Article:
Durable paper printed with electronic circuit boards allows a user to roll the tube loosely or tightly to adjust the light

Japanese design firm Nendo has created a paper flashlight using AgIC technology, which prints electronic circuit boards onto paper. The designers used YUPO paper by Takeo, which is hard-wearing, water resistant and suitable for industrial applications.

The circuits on both sides of the paper were printed in a checker pattern, with two button cells and seven LEDs glued on using conductive adhesive. A user can change the resistance, varying the path length of each LED, by adjusting how tightly they roll the paper, enabling the lighting to be controlled. The light becomes dimmer when the paper is rolled loosely and brighter when tightly rolled.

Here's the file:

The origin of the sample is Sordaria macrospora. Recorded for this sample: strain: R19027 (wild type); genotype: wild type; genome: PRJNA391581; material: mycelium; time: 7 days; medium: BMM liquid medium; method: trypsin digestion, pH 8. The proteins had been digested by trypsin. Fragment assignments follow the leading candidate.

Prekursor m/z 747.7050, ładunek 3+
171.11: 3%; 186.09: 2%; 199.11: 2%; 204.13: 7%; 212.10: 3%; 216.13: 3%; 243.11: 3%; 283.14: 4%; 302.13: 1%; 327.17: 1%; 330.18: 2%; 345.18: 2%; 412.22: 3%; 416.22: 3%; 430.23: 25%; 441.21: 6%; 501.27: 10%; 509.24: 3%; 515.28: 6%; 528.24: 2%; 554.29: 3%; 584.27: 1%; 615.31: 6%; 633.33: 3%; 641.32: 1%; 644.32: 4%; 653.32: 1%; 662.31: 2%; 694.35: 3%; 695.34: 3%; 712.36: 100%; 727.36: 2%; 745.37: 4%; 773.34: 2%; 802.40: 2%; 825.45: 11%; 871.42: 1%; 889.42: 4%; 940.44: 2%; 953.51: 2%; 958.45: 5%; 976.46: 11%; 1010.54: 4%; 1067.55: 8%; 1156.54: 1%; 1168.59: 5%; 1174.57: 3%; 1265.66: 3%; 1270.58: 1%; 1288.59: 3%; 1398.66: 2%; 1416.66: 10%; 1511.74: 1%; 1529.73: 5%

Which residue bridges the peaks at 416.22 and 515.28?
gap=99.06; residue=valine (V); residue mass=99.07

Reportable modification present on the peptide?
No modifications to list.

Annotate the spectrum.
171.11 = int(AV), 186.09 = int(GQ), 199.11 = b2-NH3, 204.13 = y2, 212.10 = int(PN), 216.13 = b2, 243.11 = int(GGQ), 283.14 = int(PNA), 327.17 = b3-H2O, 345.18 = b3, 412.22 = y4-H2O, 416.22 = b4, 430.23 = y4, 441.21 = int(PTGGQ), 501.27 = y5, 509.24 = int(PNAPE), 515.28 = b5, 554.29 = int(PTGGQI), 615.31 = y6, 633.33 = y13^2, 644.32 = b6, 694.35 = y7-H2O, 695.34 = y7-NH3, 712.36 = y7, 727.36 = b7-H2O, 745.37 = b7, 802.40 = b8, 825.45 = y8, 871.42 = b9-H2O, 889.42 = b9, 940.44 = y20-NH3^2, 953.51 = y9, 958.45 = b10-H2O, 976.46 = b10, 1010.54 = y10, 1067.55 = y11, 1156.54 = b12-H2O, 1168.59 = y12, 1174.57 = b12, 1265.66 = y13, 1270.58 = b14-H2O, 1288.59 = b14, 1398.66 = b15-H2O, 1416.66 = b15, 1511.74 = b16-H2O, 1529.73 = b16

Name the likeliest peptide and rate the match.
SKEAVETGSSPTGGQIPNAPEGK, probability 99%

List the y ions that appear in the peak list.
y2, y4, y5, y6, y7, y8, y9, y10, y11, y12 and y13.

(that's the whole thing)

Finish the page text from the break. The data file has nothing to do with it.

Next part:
When pushed through a stand, the paper flashlight can also function as a simple desk lamp. Various applications could be possible in the future, including emergency use and disaster prevention.

Nendo

Japanese design firm Nendo has created a paper flashlight using AgIC technology, which prints electronic circuit boards onto paper. The designers used YUPO paper by Takeo, which is hard-wearing, water resistant and suitable for industrial applications.

The circuits on both sides of the paper were printed in a checker pattern, with two button cells and seven LEDs glued on using conductive adhesive. A user can change the resistance, varying the path length of each LED, by adjusting how tightly they roll the paper, enabling the lighting to be controlled. The light becomes dimmer when the paper is rolled loosely and brighter when tightly rolled.